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iOS 7 As Defense

Most of iOS 7’s redesign was probably decided on “valid” factors: the iOS UI was looking pretty dated and had accumulated a lot of cruft, and Apple clearly loves and believes in the polarizing new design. But it also comes with a number of convenient defensive advantages.

Since iOS’ launch in 2007, people have devoted a lot of time and money to copying the UI. Samsung, of course, is the biggest offender, but the copying has gone far beyond them: almost all modern smartphones and tablets have parts that resemble the old iOS UI. (Some have more parts than others.) iOS mimicry has even widely infected web design, especially those horrible “mobile” blog themes that try to look like an iOS app.

The entire tech industry has been homogenizing and commoditizing iOS’ appearance so much that after six years, iOS no longer felt exclusive, unique, or premium to most people: it felt like the norm. Apple needed to shake things up to keep their premium edge, and they went all-out.

Since WWDC, every iOS-imitating UI looks ancient. Soon, they’ll start to feel obsolete. Most imitating efforts will need to be redone or abandoned to look current. And what will happen if people try to imitate iOS 7?

Presumably, Apple has a few new patents for iOS 7’s interface and behavior. As we’ve seen, this won’t prevent copying, but it can at least increase the cost. Any efforts to copy the new UI are going to have a dark cloud of potential litigation hanging over them.

Copying iOS 7 is going to be a big problem for cheap hardware. iOS 7’s appearance and dynamics require a powerful GPU and advanced, finely tuned, fully hardware-accelerated graphics and animation APIs. This will hurt web imitators most, but it’s also going to be problematic for Android: while high-end Android phones have mostly caught up in GPU performance, and recent Android versions have improved UI acceleration, most Android devices sold are neither high-end nor up-to-date. The gap is much wider in tablets, and even “high-end” tablets usually have insufficient GPU power to drive their high-DPI screens.

Apple’s even attacking Android’s screen technologies by making heavy use of 1-pixel-wide lines on Retina screens. Most Android phones have high-DPI screens, too, but their feature-checklist battles have actually driven many of them to have too-dense resolutions for 1-pixel lines to be useful. And many Android phones, notably including almost all Samsung Galaxy models, cheat on resolution by using PenTile screens, which poorly render text and thin lines.

The theme is clear: iOS 7’s UI requires some of Apple’s biggest strengths, and efforts to copy it will be hindered by some of Android’s biggest weaknesses.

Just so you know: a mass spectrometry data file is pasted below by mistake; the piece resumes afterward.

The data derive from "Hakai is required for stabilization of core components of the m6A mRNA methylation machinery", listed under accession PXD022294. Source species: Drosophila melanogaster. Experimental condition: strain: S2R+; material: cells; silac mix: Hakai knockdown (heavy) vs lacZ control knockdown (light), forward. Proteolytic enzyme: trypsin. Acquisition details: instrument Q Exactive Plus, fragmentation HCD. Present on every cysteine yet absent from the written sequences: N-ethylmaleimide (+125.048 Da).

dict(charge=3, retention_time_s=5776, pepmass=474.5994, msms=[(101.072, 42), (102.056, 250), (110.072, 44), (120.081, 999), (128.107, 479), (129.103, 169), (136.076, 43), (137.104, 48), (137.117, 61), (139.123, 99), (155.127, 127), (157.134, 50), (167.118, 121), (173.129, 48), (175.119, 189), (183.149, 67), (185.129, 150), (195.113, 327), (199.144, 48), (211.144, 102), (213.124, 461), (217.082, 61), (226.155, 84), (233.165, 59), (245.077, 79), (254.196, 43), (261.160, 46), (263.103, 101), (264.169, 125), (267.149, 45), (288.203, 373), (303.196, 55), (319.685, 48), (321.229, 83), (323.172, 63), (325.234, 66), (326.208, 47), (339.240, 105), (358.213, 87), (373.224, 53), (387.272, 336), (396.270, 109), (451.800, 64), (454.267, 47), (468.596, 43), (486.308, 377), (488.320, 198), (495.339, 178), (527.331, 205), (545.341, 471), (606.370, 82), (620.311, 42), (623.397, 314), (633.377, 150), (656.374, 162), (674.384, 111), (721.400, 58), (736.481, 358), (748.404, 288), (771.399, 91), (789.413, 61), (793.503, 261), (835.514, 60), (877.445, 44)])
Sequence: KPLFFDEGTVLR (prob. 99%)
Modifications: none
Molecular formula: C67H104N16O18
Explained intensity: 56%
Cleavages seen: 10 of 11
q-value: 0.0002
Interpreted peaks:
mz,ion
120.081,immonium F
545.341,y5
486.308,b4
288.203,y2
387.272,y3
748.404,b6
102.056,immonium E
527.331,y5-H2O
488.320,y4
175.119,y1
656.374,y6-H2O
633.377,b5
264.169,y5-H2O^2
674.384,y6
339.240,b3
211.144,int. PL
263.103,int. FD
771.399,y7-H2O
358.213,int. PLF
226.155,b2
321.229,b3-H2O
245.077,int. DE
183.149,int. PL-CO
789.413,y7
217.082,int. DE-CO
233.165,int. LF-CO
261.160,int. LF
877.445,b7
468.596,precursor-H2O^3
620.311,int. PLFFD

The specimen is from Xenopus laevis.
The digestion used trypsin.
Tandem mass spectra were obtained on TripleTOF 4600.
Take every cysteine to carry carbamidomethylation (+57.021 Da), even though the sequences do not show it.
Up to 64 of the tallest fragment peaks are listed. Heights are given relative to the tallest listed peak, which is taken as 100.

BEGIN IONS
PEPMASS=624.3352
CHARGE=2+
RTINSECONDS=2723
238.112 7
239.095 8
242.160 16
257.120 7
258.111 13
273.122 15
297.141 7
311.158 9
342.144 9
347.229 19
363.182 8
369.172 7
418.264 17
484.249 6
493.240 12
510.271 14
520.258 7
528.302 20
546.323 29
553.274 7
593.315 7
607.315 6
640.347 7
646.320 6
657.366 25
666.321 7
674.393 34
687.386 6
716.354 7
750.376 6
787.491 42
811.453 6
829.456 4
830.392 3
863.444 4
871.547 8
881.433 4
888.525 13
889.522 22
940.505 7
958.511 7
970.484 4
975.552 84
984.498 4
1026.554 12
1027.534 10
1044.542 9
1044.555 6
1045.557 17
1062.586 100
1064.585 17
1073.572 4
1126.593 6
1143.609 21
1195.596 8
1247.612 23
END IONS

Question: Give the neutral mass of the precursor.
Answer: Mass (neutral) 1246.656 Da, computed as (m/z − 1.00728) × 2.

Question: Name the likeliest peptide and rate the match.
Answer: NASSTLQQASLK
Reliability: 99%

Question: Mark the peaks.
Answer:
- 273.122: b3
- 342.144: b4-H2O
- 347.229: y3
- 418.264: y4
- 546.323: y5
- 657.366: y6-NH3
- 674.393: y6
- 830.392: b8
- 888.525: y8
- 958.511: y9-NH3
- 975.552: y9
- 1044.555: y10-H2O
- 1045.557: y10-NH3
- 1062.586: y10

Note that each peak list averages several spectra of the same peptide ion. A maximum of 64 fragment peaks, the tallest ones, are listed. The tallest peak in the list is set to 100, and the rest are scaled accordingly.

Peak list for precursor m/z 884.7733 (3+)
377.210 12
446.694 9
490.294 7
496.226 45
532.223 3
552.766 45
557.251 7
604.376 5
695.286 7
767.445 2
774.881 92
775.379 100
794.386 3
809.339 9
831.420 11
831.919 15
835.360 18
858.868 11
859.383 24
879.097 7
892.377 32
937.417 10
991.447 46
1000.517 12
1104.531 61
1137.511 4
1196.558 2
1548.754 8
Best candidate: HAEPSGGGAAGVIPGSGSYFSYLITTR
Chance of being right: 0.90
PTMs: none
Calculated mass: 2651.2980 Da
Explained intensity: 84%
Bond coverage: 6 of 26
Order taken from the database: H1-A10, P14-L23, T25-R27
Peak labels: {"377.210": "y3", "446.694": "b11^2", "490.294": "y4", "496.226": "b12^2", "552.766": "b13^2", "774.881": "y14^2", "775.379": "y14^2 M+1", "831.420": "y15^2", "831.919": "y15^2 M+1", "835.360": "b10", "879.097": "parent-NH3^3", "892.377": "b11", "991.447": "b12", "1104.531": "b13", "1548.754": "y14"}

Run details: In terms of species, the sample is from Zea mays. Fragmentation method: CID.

iOS 7 is also going to be a problem for cross-platform frameworks. Fewer assumptions can be made about the UI widgets and behaviors common to all major platforms. And any UI targeting the least common denominator will now look even more cheap and dated on iOS 7, since the new standard on the OS is so far from the old one.

But there’s also a huge win in developer attention.

In early January 2010, Google’s developer relations group sent me a Nexus One to experiment with, unprompted and with no strings attached. (This was very nice and generous of them.) Seeing a future where Android mattered, I started experimenting with different text settings for Instapaper’s web reading view to look good on its PenTile screen. On January 25, I published some of my progress.

Two days later, the iPad was announced. I never had time to think about Android development again.

Apple’s competitive message to developers during the keynote was clear: iOS is doing great, it’s the best platform to build apps for, and you don’t need to think about other platforms. iOS 7 reinforces this even further: whatever app developers were planning to do this fall is probably on hold now, because everyone’s going to be extremely busy updating and redesigning their apps for iOS 7. Anyone thinking about expanding into another platform now has a more pressing need to maintain marketshare on iOS.1

It’s a power move — one that I think Apple still has the power to pull, but just barely. We’ll see how it works out in practice.


  1. Very little of this article applies to games. Games usually build entirely custom UIs shared between platforms, they’re more financially viable than non-game apps on Android, and cross-platform game frameworks are so good that it’s relatively easy to maintain iOS and Android versions simultaneously.

    It’s obviously short-sighted to ignore games completely, because they’re very important to any platform’s app ecosystem. For a phone or tablet these days, lacking good games would be as fatal as lacking music or movie playback. But since games go cross-platform so much more easily than other apps and usually don’t take advantage of each platform’s unique strengths, they’re more of a universal tide that lifts all boats in practice.

    But games can’t carry a modern computing platform alone, just as music or movies can’t, so non-game app environments will always be important differentiators. 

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